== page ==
"When I send somebody an e-mail, I expect them to respond. One day is nothing. Two days if you're busy, I can understand and appreciate that. Three days is rude, and anything beyond that is stupid. We're not talking about sitting down to write an essay here, some grand quest to prove to everyone that you do actually know how to spell, use grammar, punctuation, and occasionally capitalize letters. I'm talking about a simple "Sorry, I don't have any information about
  • by HTH NE1 (675604) on Wednesday August 30, 2006 @06:37PM (#16011496)
    FROM: Potamus, Peter
    TO: Falcone, Blue
    SUBJECT: That thing I sent you!

    Did you get that thing I sent you?
  • 24 hours (Score:4, Interesting)

    by Wylfing (144940) <brian AT wylfing DOT net> on Wednesday August 30, 2006 @06:40PM (#16011511) Homepage Journal

    Cripes, what is funny about this is that I have already metmodded posts from this topic.

    Anyway, when I first started in business, which was a surprisingly long time ago given what I'm about to say, the head of our company met with every new hire and, among other things, said this:

    Respond to every voice-mail within one hour, and respond to every e-mail within one day.

    I have always taken that as a maxim of business communication. Professionals should respond in those timeframes, or else you need to assume (a) something went wrong with the transmission (this covers a lot of professional gaffes, which is good when the person you are accusing is your client), or (b) they have been too busy to respond (which means you should "annoy" them anyway -- busy people like to be gadflied with important items), or (c) they are intentionally ignoring you, which means you should assume #1 or #2 anyway.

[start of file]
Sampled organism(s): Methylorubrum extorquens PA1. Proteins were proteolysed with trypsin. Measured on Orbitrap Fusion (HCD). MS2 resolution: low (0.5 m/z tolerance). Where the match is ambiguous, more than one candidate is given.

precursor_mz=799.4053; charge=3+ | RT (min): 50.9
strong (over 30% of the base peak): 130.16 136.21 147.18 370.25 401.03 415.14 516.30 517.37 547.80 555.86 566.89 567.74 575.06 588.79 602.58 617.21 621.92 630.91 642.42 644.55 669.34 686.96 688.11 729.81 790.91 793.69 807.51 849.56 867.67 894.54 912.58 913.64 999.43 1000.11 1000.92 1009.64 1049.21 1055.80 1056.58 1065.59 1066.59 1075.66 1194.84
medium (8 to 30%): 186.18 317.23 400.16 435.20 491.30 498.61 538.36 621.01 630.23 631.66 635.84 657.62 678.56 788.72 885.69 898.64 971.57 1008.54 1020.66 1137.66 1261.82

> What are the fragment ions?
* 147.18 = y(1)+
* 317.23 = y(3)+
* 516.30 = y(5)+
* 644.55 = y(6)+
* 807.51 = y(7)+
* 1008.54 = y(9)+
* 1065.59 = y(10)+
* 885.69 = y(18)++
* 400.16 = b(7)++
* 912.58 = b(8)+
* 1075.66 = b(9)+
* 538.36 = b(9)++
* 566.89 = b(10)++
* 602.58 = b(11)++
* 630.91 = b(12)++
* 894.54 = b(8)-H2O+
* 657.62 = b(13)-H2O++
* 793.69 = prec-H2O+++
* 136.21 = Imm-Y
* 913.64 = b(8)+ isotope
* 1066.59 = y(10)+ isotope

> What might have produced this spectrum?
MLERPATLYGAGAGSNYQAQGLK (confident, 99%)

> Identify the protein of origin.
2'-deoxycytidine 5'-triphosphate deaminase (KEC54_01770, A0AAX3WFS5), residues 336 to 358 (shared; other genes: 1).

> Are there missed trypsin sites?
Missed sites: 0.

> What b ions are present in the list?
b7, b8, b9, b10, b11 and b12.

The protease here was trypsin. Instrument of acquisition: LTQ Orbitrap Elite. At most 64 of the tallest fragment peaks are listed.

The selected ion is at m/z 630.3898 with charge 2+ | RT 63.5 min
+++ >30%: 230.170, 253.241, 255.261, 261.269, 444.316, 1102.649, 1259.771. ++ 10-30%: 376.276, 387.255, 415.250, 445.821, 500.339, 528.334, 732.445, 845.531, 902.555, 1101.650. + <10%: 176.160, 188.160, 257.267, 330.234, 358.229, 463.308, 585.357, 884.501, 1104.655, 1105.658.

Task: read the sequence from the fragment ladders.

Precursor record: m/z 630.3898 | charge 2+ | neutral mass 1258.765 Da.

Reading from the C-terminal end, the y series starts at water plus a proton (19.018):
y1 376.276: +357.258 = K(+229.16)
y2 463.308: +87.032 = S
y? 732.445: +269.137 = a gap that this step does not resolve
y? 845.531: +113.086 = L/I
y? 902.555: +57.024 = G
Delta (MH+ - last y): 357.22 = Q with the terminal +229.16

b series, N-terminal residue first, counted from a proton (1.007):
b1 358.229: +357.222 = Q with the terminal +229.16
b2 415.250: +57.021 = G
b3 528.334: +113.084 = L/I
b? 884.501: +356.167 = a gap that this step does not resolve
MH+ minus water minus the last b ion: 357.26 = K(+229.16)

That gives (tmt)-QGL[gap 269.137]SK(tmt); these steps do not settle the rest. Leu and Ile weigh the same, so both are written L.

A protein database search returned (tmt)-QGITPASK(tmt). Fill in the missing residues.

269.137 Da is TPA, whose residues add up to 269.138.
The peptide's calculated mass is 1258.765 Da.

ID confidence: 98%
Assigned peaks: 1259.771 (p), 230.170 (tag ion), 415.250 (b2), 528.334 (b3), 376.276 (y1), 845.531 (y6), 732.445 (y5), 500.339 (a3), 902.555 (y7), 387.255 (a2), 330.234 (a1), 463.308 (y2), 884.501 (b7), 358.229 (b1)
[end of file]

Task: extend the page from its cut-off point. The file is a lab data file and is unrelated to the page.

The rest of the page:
• Your PHB wants you to cc'd him on every email when contacting people related to the project but outside the department to make absolutely certain you're not conspiring with someone to get him fire.

    That was fun. I did that for six months before getting another job. Why was I required to do this? Turns out my PHB was lying to people outside the department, and, since I didn't know that and wouldn't care anyway, my habit of documenting everything related to my project got him in hot water. He got annoyed wh